Do you know what your F2 key does? Do you know where your F6 key is? Did you know that they are called “function keys”?
Today’s lesson is all about function keys; where they are, what they are, and how to use them. Maybe I’ll even add a thought or two about how not to use them.
In fact, let’s start with how not to use them. Don’t pour water on them, don’t expect them to mow your lawn, and don’t try sweet-talking them into behaving. It doesn’t work.
The function keys are lined up in a neat row across the top of your keyboard, beginning with F1, second to the left, and ending eleven keys later with F12. Does anyone want to guess what they do? Wait for it…
They perform functions!
I use one function key multiple times a day, every day, and have trouble functioning without it. (That pun was not intended, but it works, so I’m leaving it.)
That function key is F2. I tried counting today, and before losing track, I had already used my F2 function key to rename eight files and to edit three Excel spreadsheet fields. And the morning was not even over yet. (There were like a whole 10 minutes left before noon.)
I only use the other function keys once in a blue moon; some do not even perform specific functions except on laptops where they can be set to control volume, screen brightness, etc.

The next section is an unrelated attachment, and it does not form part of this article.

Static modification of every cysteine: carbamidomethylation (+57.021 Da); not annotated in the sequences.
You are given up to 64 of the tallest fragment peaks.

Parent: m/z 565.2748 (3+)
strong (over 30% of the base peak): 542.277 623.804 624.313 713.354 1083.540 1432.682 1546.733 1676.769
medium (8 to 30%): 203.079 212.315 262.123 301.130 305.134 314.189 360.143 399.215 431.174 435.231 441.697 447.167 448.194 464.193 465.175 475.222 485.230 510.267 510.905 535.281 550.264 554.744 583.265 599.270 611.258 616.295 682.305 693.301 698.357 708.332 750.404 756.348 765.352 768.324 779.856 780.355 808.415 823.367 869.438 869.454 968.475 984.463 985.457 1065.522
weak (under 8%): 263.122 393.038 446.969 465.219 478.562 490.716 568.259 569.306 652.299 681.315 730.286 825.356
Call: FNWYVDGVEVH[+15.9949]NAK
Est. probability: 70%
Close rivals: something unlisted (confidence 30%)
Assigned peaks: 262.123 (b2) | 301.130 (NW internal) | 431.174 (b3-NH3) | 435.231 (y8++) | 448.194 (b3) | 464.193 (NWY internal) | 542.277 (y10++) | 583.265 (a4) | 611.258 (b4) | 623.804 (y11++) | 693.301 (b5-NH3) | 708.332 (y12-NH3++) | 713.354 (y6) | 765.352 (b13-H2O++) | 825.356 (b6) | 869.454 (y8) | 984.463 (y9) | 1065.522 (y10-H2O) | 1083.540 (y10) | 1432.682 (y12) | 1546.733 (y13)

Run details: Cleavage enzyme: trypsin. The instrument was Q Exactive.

Similar to keyboard shortcuts, using function keys can add up to major time saved, but I will be the first to admit to a rather frustrating habit of accidentally hitting the wrong one. Most often I end up with an open “help” window open that I never wanted open. Maybe it’s trying to tell me something?
The actual functions of your function keys will vary depending on the operating system as well as the program active.
Function keys can be used alone, or in combination with other keys (Ctrl, Alt, etc.). Some keyboards have a Fn (function) key that allows for an even greater range of function key possibilities.
In my Keyboard Shortcuts Cheat Sheet, I included the function keys that perform specific functions in both Windows and Linux (KDE).
To download the sheet, please join my mailing list. If you have previously subscribed, you will have received the download link already.
Disclaimer: These shortcuts are standard for Windows and Linux (KDE), but may not work on all systems, such as in the case of non-English installations, etc.
Which function key do you use most often, and for what purpose?